Let me introduce myself. My name is Mark Sisson. I’m 63 years young. I live and work in Malibu, California. In a past life I was a professional marathoner and triathlete. Now my life goal is to help 100 million people get healthy. I started this blog in 2006 to empower people to take full responsibility for their own health and enjoyment of life by investigating, discussing, and critically rethinking everything we’ve assumed to be true about health and wellness...Tell Me More
Sweet peppers aren’t just useful for adding a little pizzazz to your salad, eggs, soups or casseroles (is there no end to their talent?) they’re also a serious smart fuel.
To start, sweet peppers are an excellent source of both vitamin C and vitamin A, providing more than 200% and 100%, respectively, of recommended daily allowance per 1 cup serving. These vitamins contain antioxidative properties which effectively neutralize free radicals, a type of cell-damaging molecule whose rap sheet includes promoting atherosclerosis and heart disease and activating symptoms of osteoarthritis, rheumatoid arthritis, asthma and other inflammatory conditions. In addition, sweet peppers contain vitamin B6 and folic acid, which are important for regulating homocysteine levels and thus, blood vessel integrity, as well as fiber for digestive health. Red peppers, in particular, are also an excellent source of lycopene, which is thought to offer a protective benefit against cancers of the cervix, prostate, bladder and pancreas, and beta-cryptoxanthin, which is thought to protect against lung cancer.
Now on to the good stuff! Peppers are generally bell shaped vegetables that feature three or four “lobes,” although it should be noted that there are several varieties that have a more elongated, tapered shape and no visible lobes. The pepper is basically comprised of three parts, a tough, inedible stem, a thick colored flesh and an interior cavity containing edible seeds and a white spongy core. Peppers come in a variety of colors, with green and purple peppers tending to taste more bitter and those on the more red and yellow end of the color spectrum possessing a sweeter, almost fruity, taste.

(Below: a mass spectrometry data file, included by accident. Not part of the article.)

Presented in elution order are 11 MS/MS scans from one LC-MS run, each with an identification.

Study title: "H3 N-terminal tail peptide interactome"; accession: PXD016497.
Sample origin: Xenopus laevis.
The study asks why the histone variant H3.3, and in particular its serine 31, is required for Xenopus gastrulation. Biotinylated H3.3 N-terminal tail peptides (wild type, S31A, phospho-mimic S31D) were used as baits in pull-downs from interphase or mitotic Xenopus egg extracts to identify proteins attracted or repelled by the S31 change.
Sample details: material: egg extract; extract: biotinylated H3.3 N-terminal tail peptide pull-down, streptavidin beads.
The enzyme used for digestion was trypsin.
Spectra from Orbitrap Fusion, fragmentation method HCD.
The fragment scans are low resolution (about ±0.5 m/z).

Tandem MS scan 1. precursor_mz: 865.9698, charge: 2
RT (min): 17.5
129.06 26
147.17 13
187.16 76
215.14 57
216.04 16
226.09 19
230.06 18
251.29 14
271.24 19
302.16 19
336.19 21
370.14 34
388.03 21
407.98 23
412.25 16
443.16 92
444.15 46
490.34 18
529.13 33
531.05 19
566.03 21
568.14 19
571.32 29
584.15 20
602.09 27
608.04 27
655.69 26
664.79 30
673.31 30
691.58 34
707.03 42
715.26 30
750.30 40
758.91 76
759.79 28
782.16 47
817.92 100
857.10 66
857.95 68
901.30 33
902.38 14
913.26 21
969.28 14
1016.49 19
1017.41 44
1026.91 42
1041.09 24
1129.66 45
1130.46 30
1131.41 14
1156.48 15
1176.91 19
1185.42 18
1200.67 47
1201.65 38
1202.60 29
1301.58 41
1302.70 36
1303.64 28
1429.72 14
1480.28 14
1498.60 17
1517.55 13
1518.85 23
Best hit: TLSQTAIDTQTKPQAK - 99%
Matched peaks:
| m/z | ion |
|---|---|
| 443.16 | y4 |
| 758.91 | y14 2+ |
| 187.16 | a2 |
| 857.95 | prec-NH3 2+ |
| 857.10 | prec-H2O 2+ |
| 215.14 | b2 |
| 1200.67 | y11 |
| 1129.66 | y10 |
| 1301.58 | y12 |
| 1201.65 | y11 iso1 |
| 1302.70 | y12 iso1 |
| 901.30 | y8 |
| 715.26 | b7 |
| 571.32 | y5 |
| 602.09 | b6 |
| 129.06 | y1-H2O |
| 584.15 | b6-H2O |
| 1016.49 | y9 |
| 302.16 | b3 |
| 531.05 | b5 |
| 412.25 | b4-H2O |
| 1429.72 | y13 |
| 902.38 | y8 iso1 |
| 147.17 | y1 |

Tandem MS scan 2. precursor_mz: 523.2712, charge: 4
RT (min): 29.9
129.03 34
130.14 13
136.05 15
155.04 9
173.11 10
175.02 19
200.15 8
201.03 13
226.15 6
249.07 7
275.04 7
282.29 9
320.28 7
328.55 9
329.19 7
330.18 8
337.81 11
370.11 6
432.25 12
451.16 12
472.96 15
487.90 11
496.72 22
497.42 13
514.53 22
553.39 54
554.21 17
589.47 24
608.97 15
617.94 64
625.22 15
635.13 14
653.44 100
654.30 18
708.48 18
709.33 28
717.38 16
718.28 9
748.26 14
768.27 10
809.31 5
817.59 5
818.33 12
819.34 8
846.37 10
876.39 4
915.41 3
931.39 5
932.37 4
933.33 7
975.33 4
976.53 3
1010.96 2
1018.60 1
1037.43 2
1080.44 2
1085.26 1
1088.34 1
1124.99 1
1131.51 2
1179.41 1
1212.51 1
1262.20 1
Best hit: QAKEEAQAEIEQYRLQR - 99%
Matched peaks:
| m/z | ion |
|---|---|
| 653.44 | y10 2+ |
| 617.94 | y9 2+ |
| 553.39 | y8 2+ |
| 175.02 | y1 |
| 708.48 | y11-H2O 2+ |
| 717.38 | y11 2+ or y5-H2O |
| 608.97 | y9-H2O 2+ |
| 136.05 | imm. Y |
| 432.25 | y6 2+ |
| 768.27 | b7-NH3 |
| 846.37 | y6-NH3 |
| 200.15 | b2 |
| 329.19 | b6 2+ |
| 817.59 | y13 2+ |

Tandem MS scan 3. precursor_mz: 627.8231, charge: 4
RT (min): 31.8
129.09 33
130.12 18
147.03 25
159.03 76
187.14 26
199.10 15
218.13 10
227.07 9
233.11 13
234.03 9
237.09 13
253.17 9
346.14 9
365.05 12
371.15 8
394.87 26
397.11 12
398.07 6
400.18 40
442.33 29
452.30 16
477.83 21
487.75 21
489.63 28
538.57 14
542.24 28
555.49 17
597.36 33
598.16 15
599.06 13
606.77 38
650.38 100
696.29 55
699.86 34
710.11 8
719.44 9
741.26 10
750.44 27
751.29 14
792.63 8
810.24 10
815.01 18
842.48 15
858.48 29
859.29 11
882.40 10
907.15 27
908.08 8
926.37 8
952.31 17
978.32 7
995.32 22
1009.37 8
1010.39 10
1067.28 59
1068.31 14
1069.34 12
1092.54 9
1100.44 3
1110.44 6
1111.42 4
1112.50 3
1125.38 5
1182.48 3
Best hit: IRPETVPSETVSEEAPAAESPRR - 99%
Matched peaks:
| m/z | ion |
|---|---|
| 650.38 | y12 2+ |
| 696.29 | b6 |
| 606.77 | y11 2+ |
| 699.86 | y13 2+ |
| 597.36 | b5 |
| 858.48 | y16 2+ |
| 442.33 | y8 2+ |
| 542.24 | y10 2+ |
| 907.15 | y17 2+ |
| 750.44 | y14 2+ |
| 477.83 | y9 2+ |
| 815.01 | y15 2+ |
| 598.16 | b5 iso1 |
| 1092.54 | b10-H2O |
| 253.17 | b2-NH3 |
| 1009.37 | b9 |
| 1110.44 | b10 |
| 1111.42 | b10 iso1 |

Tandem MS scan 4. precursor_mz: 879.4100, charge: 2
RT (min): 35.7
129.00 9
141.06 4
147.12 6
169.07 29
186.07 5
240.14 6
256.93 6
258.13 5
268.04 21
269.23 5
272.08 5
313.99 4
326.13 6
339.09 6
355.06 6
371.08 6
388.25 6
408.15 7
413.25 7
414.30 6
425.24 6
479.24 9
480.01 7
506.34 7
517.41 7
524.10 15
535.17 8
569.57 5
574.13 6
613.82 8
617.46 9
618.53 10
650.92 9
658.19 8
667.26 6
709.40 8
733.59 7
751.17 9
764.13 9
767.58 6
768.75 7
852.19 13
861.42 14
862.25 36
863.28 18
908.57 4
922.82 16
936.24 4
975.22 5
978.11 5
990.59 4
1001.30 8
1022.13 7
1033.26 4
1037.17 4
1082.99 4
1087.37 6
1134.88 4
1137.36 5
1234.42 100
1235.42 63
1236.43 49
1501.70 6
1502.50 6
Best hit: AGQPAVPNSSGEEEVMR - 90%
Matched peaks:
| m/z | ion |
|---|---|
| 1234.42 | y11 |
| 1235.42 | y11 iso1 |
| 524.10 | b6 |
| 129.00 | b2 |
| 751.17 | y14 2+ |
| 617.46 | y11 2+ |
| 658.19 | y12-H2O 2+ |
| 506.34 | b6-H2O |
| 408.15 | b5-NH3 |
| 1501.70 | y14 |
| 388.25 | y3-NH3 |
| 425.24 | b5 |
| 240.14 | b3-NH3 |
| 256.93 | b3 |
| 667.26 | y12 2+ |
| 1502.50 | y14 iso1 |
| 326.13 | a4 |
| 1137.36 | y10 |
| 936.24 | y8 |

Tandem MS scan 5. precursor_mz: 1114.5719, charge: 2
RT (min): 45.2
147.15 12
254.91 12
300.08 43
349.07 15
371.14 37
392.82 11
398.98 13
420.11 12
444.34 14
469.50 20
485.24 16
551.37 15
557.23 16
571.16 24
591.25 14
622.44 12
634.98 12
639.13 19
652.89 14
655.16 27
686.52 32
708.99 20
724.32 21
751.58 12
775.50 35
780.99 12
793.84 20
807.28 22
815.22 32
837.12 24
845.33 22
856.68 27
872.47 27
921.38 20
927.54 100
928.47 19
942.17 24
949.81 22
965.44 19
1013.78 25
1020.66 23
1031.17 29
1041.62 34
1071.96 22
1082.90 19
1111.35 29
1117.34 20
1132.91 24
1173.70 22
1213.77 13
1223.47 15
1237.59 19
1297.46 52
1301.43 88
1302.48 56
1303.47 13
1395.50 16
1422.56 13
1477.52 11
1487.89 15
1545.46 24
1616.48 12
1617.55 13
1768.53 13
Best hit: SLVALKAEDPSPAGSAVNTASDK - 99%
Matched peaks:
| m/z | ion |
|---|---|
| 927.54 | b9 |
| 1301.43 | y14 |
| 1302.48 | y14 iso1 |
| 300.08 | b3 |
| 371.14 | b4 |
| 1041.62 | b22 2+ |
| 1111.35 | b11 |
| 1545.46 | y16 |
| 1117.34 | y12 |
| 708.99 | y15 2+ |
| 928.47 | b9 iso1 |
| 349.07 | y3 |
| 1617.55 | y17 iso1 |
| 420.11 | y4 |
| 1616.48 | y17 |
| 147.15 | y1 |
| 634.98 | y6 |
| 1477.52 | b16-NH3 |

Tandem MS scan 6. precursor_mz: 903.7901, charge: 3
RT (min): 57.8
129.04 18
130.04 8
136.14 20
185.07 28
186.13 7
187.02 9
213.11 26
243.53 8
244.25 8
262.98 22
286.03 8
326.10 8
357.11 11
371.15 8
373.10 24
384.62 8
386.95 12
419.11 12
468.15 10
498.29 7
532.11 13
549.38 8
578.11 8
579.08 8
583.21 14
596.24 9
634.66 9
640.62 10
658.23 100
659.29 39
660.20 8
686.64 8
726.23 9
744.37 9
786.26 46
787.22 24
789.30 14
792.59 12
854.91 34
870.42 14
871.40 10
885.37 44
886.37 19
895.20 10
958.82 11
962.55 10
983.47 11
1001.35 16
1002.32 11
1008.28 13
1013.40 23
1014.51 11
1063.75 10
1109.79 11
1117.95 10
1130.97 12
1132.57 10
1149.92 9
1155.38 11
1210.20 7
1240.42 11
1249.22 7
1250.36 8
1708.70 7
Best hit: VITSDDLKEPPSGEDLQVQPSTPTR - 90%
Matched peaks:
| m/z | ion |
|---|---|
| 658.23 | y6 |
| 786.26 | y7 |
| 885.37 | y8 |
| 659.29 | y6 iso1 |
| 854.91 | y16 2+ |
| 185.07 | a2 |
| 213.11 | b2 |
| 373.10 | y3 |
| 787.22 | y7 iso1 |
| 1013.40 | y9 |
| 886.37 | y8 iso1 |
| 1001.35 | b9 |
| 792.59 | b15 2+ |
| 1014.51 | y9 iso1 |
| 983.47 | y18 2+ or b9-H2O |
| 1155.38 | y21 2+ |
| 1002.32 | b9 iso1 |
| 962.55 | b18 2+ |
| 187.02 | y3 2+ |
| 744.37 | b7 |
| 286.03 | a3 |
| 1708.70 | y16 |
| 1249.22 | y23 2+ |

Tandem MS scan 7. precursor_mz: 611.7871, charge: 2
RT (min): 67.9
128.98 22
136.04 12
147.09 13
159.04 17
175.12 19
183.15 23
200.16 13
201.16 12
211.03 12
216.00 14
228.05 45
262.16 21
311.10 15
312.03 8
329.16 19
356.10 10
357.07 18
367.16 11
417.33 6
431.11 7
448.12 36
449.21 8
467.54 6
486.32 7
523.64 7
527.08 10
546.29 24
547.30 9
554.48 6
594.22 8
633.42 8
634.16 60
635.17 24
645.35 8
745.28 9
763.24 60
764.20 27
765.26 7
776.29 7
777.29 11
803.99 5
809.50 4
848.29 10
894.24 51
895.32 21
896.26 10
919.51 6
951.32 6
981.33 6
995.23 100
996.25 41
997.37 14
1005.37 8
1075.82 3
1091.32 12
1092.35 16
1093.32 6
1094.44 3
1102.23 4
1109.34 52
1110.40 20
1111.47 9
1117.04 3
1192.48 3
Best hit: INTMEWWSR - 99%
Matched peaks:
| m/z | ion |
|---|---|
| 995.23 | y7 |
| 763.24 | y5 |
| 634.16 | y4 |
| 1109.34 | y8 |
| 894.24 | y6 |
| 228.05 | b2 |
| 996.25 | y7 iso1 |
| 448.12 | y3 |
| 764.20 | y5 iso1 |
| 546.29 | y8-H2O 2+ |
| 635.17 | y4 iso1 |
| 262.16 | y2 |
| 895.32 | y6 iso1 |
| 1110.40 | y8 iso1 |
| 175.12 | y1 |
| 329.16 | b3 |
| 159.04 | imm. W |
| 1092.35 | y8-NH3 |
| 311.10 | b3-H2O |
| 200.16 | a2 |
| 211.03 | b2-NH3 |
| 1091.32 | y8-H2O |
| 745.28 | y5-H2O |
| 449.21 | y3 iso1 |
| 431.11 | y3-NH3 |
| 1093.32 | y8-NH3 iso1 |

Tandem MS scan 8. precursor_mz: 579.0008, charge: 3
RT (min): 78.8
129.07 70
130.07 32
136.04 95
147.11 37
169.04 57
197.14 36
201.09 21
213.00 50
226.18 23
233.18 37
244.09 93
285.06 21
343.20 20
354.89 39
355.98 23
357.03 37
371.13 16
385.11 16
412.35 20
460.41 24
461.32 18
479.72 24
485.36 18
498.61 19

When selecting a bell pepper, chose those that are uniformly brightly colored and have taut, blemish-free skin. Peppers should feel heavy for their size and should be firm enough so that they yield slightly to light pressure. It should also be noted that while the size of the pepper does not generally have any impact on its taste or quality, some of the more obscurely shaped peppers may be difficult to cut, resulting in increased waste during cooking. While we do recommend washing all produce, this advice should be particularly heeded in the case of peppers both because the skin of the pepper is consumed and because peppers are often treated with a waxy coating to make them more visually appealing. A good scrub with plain old fashioned water – or a mixture of water and hydrogen peroxide – will help remove the majority of pesticides or other contaminants. To further assuage fears of contaminants, opt for organically grown peppers where possible.
As mentioned above, the culinary uses for bell peppers are near limitless. They make an excellent addition to salads of all types, are a popular edition to crudité platters – as referenced by the fact that the peppers are usually the first to go – help add texture (and color…again!) to scrambled eggs and frittatas, and, when roasted and pureed, can add an interesting flavor to winter soups. In addition, red peppers can be dried and ground to create both pimento and paprika.